With staggering demand for the iPad, Apple (NASDAQ:AAPL) is leaving no stone unturned to ensure smooth functioning of its supply chain. It is absorbing overhead costs caused by the Japan earthquake and originally lowered its prices for the first iPad when the iPad 2 was announced. We believe these moves will help Apple fend off competition from Research in Motion’s (NASDAQ:RIMM) PlayBook, and Google’s (NASDAQ:GOOG) Android based tablets like Samsung’s Galaxy, Motorola Mobility’s (NYSE:MMI) Xoom, and Dell (NASDAQ:DELL) Streak.
While these steps could impact iPad’s profit margin over time, robust demand for the iPad and Apple’s ability to satisfactorily meet the growing demand could comfortably compensate for the margin decline.
We estimate iPad’s gross profit margin will gradually decrease to 23% by the end of our forecast period from the current 29%. Trefis members, however, predict a smaller decline reaching just under 28%, implying slight upside to our price estimate. The marginal impact on Apple’s stock is because iPad forms only around 7% of the stock value by our analysis currently.
We currently have a Trefis price estimate of $430 for Apple’s stock, about 30% above the current market price.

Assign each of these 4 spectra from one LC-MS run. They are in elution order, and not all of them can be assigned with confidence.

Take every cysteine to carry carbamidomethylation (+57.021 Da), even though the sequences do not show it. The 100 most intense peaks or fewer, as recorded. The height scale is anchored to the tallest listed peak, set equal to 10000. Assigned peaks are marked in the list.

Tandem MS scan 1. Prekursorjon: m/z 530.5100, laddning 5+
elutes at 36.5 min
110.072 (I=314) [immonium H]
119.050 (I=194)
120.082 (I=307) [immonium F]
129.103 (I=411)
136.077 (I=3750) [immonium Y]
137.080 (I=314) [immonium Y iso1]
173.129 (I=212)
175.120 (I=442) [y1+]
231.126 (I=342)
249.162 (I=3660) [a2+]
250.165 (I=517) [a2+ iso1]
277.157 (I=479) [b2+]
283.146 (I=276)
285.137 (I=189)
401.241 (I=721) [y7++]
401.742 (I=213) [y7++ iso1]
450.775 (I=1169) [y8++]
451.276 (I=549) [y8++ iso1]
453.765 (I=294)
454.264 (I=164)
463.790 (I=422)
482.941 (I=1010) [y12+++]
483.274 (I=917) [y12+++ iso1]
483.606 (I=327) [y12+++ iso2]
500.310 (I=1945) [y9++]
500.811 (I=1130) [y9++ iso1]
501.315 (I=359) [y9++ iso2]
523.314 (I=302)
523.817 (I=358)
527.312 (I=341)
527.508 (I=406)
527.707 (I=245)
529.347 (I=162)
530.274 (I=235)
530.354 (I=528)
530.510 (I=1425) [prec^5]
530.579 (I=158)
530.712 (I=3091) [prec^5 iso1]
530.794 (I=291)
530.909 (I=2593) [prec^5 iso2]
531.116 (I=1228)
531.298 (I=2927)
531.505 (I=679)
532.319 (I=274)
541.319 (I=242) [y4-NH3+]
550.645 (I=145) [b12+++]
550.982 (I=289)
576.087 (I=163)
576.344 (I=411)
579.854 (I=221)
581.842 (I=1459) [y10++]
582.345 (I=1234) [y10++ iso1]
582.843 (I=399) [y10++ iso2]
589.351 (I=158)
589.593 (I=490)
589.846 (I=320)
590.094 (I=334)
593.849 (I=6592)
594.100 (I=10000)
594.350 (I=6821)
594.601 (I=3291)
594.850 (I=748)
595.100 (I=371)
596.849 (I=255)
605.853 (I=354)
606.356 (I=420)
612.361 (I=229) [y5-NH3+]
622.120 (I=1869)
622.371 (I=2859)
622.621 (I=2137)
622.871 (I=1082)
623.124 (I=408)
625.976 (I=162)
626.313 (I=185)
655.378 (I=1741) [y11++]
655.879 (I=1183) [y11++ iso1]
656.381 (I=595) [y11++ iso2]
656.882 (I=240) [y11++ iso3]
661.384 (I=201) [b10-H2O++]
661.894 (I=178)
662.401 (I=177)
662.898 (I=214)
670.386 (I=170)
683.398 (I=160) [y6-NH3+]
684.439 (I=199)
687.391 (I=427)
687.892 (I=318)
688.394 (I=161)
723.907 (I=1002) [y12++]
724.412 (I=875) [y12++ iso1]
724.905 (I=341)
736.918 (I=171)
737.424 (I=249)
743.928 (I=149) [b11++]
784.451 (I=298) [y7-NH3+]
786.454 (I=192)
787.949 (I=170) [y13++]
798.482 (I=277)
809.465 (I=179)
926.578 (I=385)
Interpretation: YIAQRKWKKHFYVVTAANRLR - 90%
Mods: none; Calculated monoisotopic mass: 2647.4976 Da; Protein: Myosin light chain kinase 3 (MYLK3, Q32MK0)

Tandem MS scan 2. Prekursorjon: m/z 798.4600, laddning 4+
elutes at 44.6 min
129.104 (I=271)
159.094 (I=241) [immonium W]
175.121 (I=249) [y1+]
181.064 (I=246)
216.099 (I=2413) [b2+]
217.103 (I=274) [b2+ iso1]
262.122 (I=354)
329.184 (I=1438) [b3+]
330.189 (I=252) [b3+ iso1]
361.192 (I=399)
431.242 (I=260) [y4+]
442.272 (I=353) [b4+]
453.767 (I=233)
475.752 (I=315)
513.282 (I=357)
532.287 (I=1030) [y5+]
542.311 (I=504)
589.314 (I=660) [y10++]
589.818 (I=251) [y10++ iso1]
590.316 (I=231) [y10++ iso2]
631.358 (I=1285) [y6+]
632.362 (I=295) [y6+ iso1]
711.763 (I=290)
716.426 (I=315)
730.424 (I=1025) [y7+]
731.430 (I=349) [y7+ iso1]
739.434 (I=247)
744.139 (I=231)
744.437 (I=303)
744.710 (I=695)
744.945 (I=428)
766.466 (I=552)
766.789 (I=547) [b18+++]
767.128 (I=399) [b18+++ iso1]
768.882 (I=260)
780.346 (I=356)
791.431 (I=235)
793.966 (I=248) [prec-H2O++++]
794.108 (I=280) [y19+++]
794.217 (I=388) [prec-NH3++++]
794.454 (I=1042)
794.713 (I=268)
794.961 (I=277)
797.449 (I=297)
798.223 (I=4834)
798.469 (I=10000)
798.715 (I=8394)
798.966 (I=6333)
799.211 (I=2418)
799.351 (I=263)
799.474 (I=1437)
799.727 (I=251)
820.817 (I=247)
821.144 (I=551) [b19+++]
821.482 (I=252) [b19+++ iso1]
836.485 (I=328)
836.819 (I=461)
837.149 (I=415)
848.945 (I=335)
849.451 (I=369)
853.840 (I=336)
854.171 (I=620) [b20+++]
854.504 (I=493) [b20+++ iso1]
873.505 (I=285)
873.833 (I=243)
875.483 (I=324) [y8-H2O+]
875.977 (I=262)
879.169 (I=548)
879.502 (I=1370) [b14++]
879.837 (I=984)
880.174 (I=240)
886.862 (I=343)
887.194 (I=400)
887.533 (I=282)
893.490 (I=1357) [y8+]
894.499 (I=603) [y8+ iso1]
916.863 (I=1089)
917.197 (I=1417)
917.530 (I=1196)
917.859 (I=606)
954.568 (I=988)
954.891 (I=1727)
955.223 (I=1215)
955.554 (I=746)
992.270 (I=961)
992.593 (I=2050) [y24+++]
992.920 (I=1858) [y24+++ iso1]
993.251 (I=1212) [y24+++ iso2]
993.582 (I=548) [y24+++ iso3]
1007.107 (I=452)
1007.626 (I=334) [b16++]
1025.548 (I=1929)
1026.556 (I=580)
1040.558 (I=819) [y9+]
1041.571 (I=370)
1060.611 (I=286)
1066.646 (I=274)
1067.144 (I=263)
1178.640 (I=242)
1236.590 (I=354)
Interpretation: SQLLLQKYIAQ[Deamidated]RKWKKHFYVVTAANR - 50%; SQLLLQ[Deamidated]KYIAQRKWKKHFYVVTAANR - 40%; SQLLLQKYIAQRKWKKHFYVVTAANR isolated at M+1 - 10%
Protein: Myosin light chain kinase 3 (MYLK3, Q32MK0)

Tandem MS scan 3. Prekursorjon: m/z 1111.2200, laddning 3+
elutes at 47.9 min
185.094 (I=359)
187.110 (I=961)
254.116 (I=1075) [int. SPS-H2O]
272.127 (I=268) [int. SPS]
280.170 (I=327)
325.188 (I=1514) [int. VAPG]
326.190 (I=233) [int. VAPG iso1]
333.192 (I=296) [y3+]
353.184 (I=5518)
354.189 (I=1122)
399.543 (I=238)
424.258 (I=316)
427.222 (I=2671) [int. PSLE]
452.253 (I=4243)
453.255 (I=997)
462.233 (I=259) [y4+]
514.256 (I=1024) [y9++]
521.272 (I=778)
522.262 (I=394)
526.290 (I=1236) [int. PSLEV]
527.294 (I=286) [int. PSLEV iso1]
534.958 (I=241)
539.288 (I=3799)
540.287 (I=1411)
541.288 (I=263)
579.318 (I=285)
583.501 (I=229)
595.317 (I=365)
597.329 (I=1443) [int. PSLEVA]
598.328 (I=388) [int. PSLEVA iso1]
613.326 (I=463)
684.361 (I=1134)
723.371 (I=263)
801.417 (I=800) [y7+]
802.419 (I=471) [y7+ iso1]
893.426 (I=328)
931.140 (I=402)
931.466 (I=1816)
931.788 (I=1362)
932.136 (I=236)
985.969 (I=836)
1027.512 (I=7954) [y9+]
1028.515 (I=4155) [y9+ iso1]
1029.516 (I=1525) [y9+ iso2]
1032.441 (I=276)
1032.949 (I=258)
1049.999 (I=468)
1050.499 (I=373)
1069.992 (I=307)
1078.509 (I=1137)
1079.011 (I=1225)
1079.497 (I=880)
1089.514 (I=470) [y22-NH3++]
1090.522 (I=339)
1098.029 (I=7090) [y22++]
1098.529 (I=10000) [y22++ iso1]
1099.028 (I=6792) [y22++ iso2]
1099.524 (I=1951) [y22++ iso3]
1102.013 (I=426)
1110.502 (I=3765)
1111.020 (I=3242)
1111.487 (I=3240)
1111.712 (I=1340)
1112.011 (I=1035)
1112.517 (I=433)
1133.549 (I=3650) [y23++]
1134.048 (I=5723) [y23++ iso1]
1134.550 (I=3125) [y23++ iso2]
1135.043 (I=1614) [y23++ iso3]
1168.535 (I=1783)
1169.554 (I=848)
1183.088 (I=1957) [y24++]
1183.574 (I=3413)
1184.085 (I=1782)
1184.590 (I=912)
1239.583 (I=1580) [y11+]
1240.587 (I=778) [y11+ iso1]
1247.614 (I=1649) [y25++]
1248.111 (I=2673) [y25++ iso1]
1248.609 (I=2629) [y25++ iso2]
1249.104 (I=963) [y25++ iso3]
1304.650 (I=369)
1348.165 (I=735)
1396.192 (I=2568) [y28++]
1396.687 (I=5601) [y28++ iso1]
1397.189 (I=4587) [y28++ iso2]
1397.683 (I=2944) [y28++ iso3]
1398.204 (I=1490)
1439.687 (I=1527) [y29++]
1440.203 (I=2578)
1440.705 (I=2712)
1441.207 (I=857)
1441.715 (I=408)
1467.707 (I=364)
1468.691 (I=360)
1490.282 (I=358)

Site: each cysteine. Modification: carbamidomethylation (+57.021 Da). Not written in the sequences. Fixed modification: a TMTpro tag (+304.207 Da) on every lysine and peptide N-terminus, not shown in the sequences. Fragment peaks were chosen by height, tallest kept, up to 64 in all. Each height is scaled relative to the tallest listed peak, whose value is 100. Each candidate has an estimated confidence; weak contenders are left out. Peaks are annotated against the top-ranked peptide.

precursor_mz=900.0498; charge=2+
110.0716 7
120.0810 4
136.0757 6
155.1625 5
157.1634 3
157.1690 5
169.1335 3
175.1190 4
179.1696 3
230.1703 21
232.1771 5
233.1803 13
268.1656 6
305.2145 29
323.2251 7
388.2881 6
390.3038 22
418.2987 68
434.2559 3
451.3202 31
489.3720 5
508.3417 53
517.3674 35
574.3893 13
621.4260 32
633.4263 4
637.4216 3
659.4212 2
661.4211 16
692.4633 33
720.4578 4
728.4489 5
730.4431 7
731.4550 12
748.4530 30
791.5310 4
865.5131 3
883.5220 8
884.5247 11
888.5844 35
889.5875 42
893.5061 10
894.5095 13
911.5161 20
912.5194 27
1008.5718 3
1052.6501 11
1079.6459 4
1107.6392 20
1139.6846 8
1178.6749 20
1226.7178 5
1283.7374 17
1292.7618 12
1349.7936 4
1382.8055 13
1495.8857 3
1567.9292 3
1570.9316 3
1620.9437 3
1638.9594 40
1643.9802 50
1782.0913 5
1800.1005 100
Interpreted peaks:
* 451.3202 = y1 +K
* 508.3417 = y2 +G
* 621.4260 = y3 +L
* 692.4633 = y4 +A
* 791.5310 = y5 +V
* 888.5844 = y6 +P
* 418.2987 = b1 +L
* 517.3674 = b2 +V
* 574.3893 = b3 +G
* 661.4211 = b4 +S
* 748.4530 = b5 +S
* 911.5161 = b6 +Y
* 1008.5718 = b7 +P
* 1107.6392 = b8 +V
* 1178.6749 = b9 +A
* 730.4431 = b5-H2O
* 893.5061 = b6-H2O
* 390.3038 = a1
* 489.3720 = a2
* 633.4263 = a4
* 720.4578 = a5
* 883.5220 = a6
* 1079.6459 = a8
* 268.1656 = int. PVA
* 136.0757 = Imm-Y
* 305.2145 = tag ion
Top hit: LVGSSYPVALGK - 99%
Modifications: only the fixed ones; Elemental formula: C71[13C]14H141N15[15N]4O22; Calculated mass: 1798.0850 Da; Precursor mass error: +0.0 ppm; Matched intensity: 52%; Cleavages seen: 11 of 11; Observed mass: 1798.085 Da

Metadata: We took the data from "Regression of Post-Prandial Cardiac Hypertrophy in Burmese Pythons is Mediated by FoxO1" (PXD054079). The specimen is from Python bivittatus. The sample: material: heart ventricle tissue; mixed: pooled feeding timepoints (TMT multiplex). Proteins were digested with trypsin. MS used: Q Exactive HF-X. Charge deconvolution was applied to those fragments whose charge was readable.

Higher Sales Can Offset Margin Decline
We estimate Apple’s average iPad pricing to be $585 per device in 2011 as Apple slashes prices for older versions of the iPad. Apple cut pricing of the lowest version of the iPad from $499 to $399 after it launched iPad 2 in March 2011. This means that Apple is willing to cut its prices in order to boost sales and maintain its market share against tablets like Motorola’s Xoom and RIM’s Playbook. This strategy is paying off as the demand for Apple’s iPad is still staggering and the company expects to double its sales in the next quarter. (See iPad Continues to Dominate the Tablet Market) We earlier discussed how Apple’s step to absorb additional costs incurred from supply constraints caused by the Japan earthquake will ensure smoother iPad shipments.
According to IDC, of the 18 million tablets shipped in 2010, iPad owned about 83% of the market.  With a wide variety of apps to choose from and the best-in-the-lot user interface, we expect iPad sales will cross 54 million by the end of our forecast period.
However, recurring hikes in manufacturing, distribution and labor costs could affect iPad’s profitability. In a recent note, we pointed out how shortage of both labor and material at Foxconn Electronics (one of Apple’s key suppliers) plant in China, could slow Apple’s growth. (See Supply Chain Issues Resurface for Apple) Given the heavy backlog for the iPad, supply chain-related concerns as the above could further delay shipments in the coming quarters, causing a drag on iPad’s sales and profits.
Editorial Note: Our original post suggested iPad ASP are currently declining. We clarified that we expect ASP to decline over time.
Disclosure: No positions